Here are screen shots of the second article from “The World’s Work” of May 1914 that inspired us to craft a response in the form of three letters to Gennaro Serrapede as featured in postings 11a, 11b and 11c..
Please note that the language in the following article is not acceptable by modern standards. You need to view it from the point in time during which it was written in 1914. Uncertainty, fear, confusion and outrage prompted calls for restriction on immigration.
What follows are screen shots of the above mentioned article published in the May 1914 edition of “The World’s Work.” This is one of the articles which deeply impressed upon my Uncle Sammy and me the deep seated concerns and fears about immigration during the 1910s. It also inspired us to craft a response in the form of three letters to Gennaro Serrapede as featured in postings 11a, 11b and 11c.
I am posting these articles as a way to get people to think on how a response that was deeply felt and a fear widely spread at that time proved wrong as the following decades passed. The immigrants went on to become loyal Americans, many serving their new country in WWI and WWII.
What is shown by the passage of time is that fear is easily transmitted and proliferated while hope and anticipation for a better tomorrow is an uphill struggle to communicate en masse. The writers of these articles were alarmed at an unknown future, one that was not predictable given how diverse the immigrants were and how many were coming at the same time. The fear communicated in these articles also reveals how little faith the writers had in all that the process of becoming American involved.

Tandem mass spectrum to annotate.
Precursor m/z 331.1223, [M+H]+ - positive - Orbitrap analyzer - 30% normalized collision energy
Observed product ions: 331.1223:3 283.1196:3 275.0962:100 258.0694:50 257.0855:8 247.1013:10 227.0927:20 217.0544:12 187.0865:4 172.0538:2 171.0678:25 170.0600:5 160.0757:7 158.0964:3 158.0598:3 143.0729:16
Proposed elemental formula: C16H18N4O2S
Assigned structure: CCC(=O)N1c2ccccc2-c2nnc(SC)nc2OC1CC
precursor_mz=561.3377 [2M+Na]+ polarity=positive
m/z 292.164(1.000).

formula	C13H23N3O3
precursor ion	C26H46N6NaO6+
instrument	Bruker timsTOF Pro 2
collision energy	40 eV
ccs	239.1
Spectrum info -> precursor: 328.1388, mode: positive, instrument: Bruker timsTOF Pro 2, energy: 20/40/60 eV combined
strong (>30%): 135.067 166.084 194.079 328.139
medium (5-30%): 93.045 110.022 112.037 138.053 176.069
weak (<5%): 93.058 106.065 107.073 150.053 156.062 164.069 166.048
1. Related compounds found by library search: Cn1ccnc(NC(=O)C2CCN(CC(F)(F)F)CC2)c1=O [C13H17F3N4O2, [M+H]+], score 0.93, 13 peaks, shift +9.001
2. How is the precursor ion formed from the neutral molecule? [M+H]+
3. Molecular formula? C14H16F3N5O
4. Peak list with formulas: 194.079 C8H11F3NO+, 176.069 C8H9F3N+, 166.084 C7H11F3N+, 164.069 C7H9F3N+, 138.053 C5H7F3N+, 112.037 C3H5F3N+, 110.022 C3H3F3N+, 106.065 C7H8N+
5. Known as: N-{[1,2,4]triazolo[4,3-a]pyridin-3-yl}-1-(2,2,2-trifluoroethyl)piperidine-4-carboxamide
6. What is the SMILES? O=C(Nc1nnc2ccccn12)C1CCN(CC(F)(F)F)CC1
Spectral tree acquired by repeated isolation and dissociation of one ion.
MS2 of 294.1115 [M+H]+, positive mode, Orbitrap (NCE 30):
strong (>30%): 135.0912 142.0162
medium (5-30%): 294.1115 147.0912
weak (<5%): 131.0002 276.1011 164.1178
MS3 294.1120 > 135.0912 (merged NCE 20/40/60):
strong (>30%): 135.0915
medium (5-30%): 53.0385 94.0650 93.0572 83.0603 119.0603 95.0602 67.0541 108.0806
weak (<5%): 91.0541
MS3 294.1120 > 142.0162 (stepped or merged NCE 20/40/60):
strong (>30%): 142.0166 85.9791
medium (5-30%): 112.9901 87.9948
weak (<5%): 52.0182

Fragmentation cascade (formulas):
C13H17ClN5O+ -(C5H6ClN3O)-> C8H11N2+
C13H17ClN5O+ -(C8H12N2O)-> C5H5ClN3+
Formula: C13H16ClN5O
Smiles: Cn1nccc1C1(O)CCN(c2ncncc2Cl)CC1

When I read my maternal Grandfather’s Declaration of Intent, I am struck by how much it is like a marriage vow. He promised to forsake all allegiance to Italy and the King of Italy in order to become an American citizen. To forsake means to leave forever and embrace the new country as the Motherland and Fatherland in all ways. All who signed their own Declarations of Intent knew they were making a tremendous change in their lives and identities. It was not something undertaken lightly. The contributions our immigrant ancestors made during WWI, WWII and to the post-WWII economic growth show how enriched the country was by the contributions of those who were hardworking members of our society.
Please note you may find the language in the article unacceptable. You must read it with the point of view that it is 1914, not 2015.
Dear Great-Grandfather Gennaro:
Look at how far we’ve come over the course of three generations in America! It is a little over a century since you made your trips to this country.
Your son Sabato Serrapede, my maternal Grandfather, went on to become a member of the Building Worker’s Union. For over 25 years he was a doorman at a luxury apartment building in New York City. He and Josie owned a two family home with spacious grounds including a garden large enough to grow roses, a little fig tree, zucchinis, tomatoes, basil and marigolds. Sabato retired with a generous pension and enjoyed a long and productive life.
By 1920 Gennaro’s cousin Raffaele Mattarazzo was working in a machine shop at the Westinghouse Air Brake Company in Wilmerding, PA. This photo shows a machine shop circa 1905.
Dear Great Grandfather Gennaro: Did you have books in the house while your children were growing up? If you couldn’t read did your oldest daughter Filomena help you when you had to prepare your documents to travel to the United States?